Re-read the performance section for how infeasible Drobo backups are (with any substantial amount of data). Not to mention a lot of money wasted when far cheaper and faster alternatives exist that don’t require multiple drives for a backup set.

Data recovery if a Drobo fails might run into the 5 figure (yes five figures) at a place like Drive Savers, so save your pennies. I don’t see any data recovery discussion on the Drobo web site. Be sure to ask, and compare to what a vendor like OWC offers for their enterprise solutions.

Build quality

Other World Computing QX2 4-bay enclosure RAID
Solid front cover — no air flow to drives

Installing drives is super easy: just push them in. That’s nice, but I don’t mind 2 minutes with a screwdriver for something I do once a year at most.

Build quality is mediocre and strikingly inferior when compared to the OWC QX2.

The Drobo looks like any other plastic electronic box. The main case is very thin coated sheet metal wrapped onto the bottom of the case. Compare that to the 3mm thick brushed aluminum case of the OWC QX2.

The front and rear covers are plastic. The rubber feet are small and narrow, the kind that will probably break off over time. The drive insertion mechanisms are also plastic. The front cover collects dust and is easily scratched. In my experience, cheap external parts usually mean cheap internal parts.

The power supply is external, so there is a large and heavy power brick to deal with. Livable, but one more messy thing for your desk.

The status and display lights are well done, 4 big indicator lights, one for each drive, and a few smaller indicator lights.

The front of the unit can be accessed simply by pulling off the magnetic cover— slick, but there is no lock, so anyone walking by can remove one or more drives in an instant — not good in a shared environment, and particularly interesting, since the missing drive might not be noticed for days or weeks, because the Drobo can tolerate loss of one drive.

Air flow

Other World Computing QX2 4-bay enclosure RAID
Cover removed — no air-gap between hot drives!
Click for larger view

The fan sound is relatively non-intrusive, once it settles down after initial boot. But soon, with some use, it becomes moderately loud. Tolerable, but not great.

There is zero air space between the drives; it’s not even possible to see a gap between the top of one drive and the bottom of another; hot drive stacked against hot drive.

Air flow and thus cooling are critical for drive health and longevity. The front cover is solid plastic, with air holes on the outer edges only; no air can enter near the drives themselves! I’m no thermal engineer, but this appears to be a poor design, one that might lead to premature drive failure. On the other hand, feeling the drives with my hands they did not seem to be excessively hot, so my assumptions night be wrong here.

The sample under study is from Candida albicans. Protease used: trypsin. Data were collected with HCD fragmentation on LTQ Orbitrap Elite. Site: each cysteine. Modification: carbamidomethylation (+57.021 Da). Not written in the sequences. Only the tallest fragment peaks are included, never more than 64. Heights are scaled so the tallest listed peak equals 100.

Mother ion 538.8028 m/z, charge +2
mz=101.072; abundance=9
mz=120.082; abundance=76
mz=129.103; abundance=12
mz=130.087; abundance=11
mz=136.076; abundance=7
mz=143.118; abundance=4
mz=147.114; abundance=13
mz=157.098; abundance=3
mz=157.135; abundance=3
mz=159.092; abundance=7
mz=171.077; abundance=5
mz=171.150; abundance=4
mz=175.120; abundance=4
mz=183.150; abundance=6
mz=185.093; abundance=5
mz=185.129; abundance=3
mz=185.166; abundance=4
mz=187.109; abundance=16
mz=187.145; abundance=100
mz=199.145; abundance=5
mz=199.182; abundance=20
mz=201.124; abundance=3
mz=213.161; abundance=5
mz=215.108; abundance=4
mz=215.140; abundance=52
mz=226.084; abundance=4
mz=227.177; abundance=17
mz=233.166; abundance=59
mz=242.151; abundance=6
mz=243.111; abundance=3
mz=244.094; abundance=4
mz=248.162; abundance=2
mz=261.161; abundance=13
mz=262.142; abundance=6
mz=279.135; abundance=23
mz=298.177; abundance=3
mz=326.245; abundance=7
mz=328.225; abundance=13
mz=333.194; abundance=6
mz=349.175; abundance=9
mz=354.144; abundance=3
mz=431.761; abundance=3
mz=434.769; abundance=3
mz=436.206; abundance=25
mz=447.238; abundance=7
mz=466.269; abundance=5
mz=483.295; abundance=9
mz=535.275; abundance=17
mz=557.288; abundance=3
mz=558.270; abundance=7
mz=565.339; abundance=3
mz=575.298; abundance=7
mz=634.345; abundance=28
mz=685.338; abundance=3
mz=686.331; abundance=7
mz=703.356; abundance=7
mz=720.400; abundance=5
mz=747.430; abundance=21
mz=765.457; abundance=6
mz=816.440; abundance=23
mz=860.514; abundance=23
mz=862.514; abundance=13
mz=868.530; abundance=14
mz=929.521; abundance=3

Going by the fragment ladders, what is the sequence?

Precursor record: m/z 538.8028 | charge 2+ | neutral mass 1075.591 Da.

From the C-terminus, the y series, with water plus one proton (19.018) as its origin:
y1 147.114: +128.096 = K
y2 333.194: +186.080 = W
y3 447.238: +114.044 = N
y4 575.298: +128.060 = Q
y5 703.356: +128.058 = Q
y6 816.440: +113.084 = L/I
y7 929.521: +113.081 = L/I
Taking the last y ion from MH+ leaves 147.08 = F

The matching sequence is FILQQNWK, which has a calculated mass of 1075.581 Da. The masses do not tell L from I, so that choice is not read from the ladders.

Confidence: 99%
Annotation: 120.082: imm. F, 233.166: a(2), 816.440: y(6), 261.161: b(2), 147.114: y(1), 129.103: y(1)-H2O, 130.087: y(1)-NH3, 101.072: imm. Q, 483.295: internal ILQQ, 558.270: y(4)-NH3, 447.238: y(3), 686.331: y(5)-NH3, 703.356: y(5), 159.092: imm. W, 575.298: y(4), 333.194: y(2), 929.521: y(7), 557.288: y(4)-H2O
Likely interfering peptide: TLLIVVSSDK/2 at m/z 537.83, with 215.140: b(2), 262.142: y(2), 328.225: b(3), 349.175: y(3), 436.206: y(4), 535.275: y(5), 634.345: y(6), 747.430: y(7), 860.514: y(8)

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Simulating drive failure

A key appeal of the Drobo is to tolerate failure of a drive.

I simulated failure by pulling one drive with everything running. The Drobo stayed alive and working, as it should. However, performance was cut by 60-80%, down into the single-digit range, as low as 8MB/sec. With RAID 5, performance does not drop this way. This matters even after the drive is replaced: it takes time to incorporate a new drive into the storage pool.

Pulling a second drive resulted in complete data loss. In other words, the Drobo operates no differently from standard RAID 5 in terms of tolerating more than one drive failure. When tolerating two drive failures is a goal, the OWC QX2 can be run in RAID 10 mode (striping + mirroring). Or a 3-drive mirror can be used.

Drobo Dashboard — no 64-bit kernel

Other World Computing QX2 4-bay enclosure RAID

Other World Computing QX2 4-bay enclosure RAID


The Drobo ships with the Drobo Dashboard software. I am not a fan of special software for hardware; there is always some problem to deal with, as I relate below.

I downloaded and installed Drobo Dashboard version 1.5.1 onto Mac OS X Snow Leopard 10.6.1. Rosetta was required, a minor nuisance.

Then there’s the requirement that the Drobo be unmounted prior to installation and it be physically disconnected. I complied, but the software still didn’t recognize the Drobo on the MacBook Pro, even after I rebooted (see below).

'Twas a 64-bit kernel issue

The Drobo Dashboard would not recognize the Drobo on the MacBook Pro. No indication of why was given. It turns out that I had the MacBook Pro booted into Snow Leopard 64-bit kernel mode. Booting into 32-bit kernel mode fixed the Drobo Dashboard problem, but I don’t want to boot into 32-bit mode just so Drobo Dashboard will work; I want the performance gains of 64-bit mode.

Other World Computing QX2 4-bay enclosure RAID